Understanding the barriers to diversity in the recruitment process
While there has been significant progress towards a more inclusive workforce, there are many challenges still to be conquered before the employment landscape becomes truly equal. In many cases it’s not finding the job that’s the issue, but rather the opportunities for advancement.
People need equal opportunity to advance.
The ability to rise through the ranks is an essential facet of engagement for any employee, but it’s even more important to ensure these paths are fostering diversity in a company’s leadership team. Whether it’s through updated recruitment software or a new organisational structure, the key to an inclusive workforce involves much more than simply hiring a more diverse range of team members. Instead, they need to have equal opportunities to advance.
The three types of gender diversity barriers
In a recent report, McKinsey & Company found there are three main models which show how diverse talent is prevented from advancing to the higher echelons of an organisation. These are:
- Unable to enter – These are industries or job types where women simply never enter the workforce, let alone have options for career growth.
- Stuck at the middle – Women make up a significant proportion of entry level positions, but rarely reach higher than director or senior managers.
- Locked out of the top – There are a number of high ranking women, but admission to the C-Suite is still a rare occurrence.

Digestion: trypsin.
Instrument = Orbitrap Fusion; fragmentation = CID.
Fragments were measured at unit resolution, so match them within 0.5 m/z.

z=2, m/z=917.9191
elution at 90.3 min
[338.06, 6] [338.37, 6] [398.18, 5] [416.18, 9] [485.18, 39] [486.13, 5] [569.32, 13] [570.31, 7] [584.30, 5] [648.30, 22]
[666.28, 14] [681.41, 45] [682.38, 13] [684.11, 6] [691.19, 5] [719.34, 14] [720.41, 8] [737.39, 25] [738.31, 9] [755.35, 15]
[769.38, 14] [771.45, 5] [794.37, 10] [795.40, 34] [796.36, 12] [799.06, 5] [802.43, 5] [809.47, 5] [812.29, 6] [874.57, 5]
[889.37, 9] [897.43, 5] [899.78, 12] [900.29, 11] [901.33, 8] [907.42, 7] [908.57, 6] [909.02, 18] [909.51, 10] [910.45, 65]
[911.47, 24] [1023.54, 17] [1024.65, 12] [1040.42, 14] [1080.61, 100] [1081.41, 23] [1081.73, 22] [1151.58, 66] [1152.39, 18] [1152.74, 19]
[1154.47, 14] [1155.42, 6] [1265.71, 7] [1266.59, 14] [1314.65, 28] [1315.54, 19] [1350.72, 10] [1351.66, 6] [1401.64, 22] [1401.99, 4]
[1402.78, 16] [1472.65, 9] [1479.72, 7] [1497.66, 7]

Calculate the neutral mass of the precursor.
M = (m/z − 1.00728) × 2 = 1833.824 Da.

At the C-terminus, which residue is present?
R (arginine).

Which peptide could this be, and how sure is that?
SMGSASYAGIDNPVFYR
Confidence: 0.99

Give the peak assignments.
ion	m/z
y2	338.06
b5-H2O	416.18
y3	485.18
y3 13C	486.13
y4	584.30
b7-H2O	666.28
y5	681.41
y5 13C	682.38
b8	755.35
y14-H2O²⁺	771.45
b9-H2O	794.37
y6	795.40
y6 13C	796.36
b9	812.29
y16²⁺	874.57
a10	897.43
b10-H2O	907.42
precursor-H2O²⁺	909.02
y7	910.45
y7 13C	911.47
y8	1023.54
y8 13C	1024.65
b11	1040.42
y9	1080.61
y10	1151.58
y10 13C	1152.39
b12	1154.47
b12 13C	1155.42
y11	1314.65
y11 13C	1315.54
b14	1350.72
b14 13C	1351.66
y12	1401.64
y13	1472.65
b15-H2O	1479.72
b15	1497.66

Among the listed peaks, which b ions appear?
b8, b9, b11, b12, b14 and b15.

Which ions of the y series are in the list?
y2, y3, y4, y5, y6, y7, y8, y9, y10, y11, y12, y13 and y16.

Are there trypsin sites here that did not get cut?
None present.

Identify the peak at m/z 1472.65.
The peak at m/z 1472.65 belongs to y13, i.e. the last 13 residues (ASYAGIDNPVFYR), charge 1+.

The paths that organisations will need to take to ensure the ongoing diversity of their teams at every level alters depending on which of the above three situations best describe their structure. These range from refocusing on the talent that makes up middle management and ensuring it’s being used effectively, and whether or not mentoring programs could have a positive effect.
What’s happening in Australia?
Both PricewaterhouseCoopers (PwC) and Hays Recruitment recently addressed the issue of gender diversity in the Australian workforce. One of the positive facts illuminated in the Hays report is that there is very little difference in the ambition for senior positions in the workplace between men and women.
One area for improvement noted by Managing Director of Hays Nick Deligiannis is the the ability to promote ones’ self with confidence.
“When only half of women feel they have the opportunity to self-promote and communicate their ambitions, employers must do more to ensure opportunities are communicated to all and recognise and draw out the skills and ambitions of those around them,” he explained.
In PwC’s Women in Work Index, Australia is still being outclassed in this area by European countries such as Iceland, Norway and Sweden, the current top three.